Law, Not Theology By: Kyle Duncan, General Counsel at The Becket Fund for Religious Liberty
Ryan Colby 202-349-7219 firstname.lastname@example.org
By: Kyle Duncan, General Counsel at The Becket Fund for Religious Liberty
The American legal system doesn’t do theology. Thank heavens. No one wants judges telling us whether the Nicene Creed is correct, whether the Red Sea really parted, or whether reincarnation happens. Yes, religious believers sometimes go to court when their rights are violated, but they typically argue that theology is none of the government’s business. And the government almost always agrees.
Strange, then, that the Department of Justice recently went out of its way to inject theology into a nationwide religious liberty dispute. Conestoga Wood Specialties is one of over thirty challenges by business owners to the HHS mandate, a regulation requiring health insurance to cover contraception and sterilization. During oral argument last May, Circuit Judge Kent Jordan stressed that the Conestoga plaintiffs object only to covering specific “abortifacient” drugs and devices, triggering this exchange with the DOJ attorney (italics mine):
DOJ: If I may just interrupt with… abortifacients… just to make clear… the Court is using a theological term. If the Court wants to refer to IUDs and Plan B and Ella, that’s [sic] neutral terms. For federal law purposes, a device that prevents a fertilized egg from implanting in the uterus is not an abortifacient. Abortifacient would be a drug like RU-486, that has an effect only after the woman is pregnant. So if, if the court wants a neutral description, we’re talking about drugs and devices that could prevent a fertilized egg from implanting in the uterus.
JORDAN: I’m not, I’m not sure… I’m not sure where you’re…
DOJ: I’m just urging the Court not to adopt theological terminology in trying to operate…
JORDAN: How is that theological? I thought that was… I thought, having read the amicus briefs, several of them in this case, that that was an accepted scientific term. But if that’s troubling to you, we’ll call it “Ella,” okay?
DOJ: That’s fine. Or an IUD, about which there’s actually more evidence.
JORDAN: Let’s just say “Ella” for purposes of discussion. Okay…
This was a remarkable moment for three reasons.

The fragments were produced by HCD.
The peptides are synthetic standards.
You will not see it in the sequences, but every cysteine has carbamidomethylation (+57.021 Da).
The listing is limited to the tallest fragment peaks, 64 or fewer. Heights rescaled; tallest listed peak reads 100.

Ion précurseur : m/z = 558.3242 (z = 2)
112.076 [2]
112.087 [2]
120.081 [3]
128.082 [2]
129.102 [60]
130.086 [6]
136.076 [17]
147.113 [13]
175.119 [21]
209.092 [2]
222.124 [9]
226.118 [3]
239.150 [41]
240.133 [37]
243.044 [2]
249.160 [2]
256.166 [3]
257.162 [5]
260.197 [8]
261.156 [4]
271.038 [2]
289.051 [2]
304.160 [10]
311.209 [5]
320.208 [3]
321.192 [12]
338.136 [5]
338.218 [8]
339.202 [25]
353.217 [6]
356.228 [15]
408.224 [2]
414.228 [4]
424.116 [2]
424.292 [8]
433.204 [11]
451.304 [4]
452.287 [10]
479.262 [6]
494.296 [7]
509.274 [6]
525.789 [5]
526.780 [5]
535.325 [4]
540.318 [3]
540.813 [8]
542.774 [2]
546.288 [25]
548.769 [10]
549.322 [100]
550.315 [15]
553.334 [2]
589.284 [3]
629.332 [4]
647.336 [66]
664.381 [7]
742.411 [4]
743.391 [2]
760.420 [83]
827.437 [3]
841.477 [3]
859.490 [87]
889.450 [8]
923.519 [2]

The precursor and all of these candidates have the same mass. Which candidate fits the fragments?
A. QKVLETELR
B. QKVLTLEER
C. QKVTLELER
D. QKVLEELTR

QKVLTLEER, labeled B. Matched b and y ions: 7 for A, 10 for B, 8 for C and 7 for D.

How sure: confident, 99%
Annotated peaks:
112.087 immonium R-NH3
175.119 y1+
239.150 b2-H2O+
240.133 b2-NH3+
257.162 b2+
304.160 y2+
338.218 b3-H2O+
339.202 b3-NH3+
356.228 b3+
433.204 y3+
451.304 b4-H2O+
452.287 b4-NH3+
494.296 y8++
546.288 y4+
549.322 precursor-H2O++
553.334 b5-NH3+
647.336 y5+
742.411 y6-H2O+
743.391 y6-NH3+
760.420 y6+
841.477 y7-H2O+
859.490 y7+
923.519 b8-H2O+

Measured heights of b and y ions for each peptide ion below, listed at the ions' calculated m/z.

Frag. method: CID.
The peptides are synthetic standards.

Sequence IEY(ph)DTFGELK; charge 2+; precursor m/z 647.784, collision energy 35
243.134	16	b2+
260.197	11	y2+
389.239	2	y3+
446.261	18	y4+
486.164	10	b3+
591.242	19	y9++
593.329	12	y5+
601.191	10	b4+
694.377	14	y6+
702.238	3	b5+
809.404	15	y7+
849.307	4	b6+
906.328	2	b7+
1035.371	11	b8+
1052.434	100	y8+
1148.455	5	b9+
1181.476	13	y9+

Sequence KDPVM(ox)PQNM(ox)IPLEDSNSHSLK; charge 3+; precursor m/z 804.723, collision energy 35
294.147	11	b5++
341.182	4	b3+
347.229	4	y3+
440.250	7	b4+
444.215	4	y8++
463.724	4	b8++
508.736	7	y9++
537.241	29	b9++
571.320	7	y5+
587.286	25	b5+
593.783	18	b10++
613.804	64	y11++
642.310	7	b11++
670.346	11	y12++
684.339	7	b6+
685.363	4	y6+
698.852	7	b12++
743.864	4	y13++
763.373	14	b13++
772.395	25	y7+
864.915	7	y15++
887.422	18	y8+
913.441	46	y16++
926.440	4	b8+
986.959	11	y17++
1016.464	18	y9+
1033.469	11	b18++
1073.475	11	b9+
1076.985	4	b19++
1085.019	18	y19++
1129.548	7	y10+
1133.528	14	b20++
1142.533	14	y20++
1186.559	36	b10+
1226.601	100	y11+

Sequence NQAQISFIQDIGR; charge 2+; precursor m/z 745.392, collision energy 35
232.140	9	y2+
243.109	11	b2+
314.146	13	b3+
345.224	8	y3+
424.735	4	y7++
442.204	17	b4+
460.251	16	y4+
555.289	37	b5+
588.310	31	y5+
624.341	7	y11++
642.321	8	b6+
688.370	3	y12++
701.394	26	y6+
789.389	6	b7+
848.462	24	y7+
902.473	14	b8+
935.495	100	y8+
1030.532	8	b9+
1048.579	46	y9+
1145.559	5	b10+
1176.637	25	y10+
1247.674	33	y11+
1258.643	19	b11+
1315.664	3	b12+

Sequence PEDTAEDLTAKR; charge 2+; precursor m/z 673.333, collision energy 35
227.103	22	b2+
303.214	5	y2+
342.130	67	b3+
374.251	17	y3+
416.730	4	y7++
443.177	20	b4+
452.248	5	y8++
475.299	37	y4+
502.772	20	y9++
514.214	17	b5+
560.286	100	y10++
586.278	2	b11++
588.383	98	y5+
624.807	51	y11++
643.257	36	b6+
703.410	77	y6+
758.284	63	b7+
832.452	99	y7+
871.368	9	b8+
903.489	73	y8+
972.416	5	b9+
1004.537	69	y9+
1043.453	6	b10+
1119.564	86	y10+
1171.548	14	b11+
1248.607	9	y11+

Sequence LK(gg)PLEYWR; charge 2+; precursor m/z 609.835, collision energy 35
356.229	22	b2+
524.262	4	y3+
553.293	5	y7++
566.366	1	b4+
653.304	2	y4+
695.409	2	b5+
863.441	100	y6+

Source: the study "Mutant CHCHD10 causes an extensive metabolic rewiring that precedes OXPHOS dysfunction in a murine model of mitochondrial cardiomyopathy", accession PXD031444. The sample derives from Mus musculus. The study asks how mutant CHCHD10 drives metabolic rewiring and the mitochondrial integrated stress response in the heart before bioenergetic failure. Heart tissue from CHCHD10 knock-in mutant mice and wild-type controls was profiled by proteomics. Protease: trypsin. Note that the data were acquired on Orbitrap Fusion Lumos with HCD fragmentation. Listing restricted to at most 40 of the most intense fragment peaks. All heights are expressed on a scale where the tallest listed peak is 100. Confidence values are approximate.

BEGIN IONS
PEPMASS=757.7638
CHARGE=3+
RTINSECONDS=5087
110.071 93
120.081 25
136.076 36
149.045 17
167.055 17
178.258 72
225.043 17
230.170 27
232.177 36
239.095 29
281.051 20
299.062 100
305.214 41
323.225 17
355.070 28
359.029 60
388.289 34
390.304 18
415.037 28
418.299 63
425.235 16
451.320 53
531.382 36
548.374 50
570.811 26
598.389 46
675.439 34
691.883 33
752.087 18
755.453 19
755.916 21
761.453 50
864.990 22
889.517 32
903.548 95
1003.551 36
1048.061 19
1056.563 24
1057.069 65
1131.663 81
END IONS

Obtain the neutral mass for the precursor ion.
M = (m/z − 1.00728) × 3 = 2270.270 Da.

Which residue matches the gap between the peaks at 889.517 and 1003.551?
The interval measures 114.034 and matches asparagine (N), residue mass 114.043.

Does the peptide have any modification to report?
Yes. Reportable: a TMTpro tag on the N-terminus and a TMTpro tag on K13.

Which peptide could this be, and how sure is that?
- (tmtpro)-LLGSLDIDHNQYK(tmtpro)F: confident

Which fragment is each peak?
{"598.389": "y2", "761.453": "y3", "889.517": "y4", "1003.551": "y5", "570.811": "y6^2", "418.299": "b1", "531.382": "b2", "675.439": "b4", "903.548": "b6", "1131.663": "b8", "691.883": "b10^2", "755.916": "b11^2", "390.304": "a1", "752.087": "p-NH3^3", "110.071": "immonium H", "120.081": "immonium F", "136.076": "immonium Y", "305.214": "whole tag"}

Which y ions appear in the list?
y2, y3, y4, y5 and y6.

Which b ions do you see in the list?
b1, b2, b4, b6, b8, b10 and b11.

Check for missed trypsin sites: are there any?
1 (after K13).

First, “abortifacient” is obviously not a theological term. Rather, as Judge Jordan’s voluminous dissent explains, it is a “scientific medical term” which the McGraw-Hill Dictionary of Scientific and Medical Terms defines as “[a]ny agent that induces an abortion.” Divine revelation is not necessary to grasp what the word means.
Second, disagreement over whether the mandated drugs cause “abortion” turns, not on theology, but on a far more arcane discipline: federal regulatory terminology. Federal regulation defines “pregnancy” as beginning at “implantation” and not conception, allowing the government to say that the mandated drugs do not cause abortions “within the meaning of federal law.” But these semantics are irrelevant to the Conestoga plaintiffs’ claims, which center on the fact that Plan B, Ella, and certain IUDs—all included in the mandate—can destroy an embryo by preventing it from implanting in the womb. DOJ has already conceded this fact in multiple HHS cases, which is why the en banc Tenth Circuit, addressing the same question in its Hobby Lobby decision, held that “there is no material dispute” about it.
Third, while there’s nothing theological about the term “abortifacient,” the government’s own defense of the mandate is, ironically, saturated with theology. Its basic position is that a profit-making entity cannot exercise religion. That is theology, not law. As Judge Jordan’s Conestoga dissent put it, the government’s position:
appears to be itself a species of religion, based on the idea that seeking after filthy lucre is sin enough to deprive one of constitutional protection, and taking the theological position that human beings should worship God on Sundays or some other chosen day and go about their business without reference to God the rest of the time.
(internal quotes omitted). In Hobby Lobby, the Tenth Circuit (which expressly disagreed with the Third Circuit on whether commercial businesses can exercise religion) made a similar point. Judge Tim Tymkovich wrote for a five-judge majority that “[a] religious individual may enter the for-profit realm intending to demonstrate to the marketplace that a corporation can succeed financially while adhering to religious values. As a court we do not see how we can distinguish this form of evangelism from any other.” Indeed, a civil court cannot make such distinctions because they would be inherently theological.
Which brings us back to the beginning: American courts don’t do theology. They do law, and the HHS business cases present a maze of legal issues. Does the way a business is organized somehow determine whether it can exercise religion? If a sole proprietor can exercise religion, why can’t a partnership? An LLP? An LLC? An S-Corp? Does it matter whether the business is structured as a non-profit or a for-profit? If a business can’t exercise religion in its own right, can its owners? These questions have already provoked a clear split between the Third and Tenth Circuits, and the disagreement will quickly deepen with decisions expected soon from the Sixth and Seventh Circuits. The stage appears set for Supreme Court review. Let us give thanks that these questions are merely legal ones, because law is hard enough.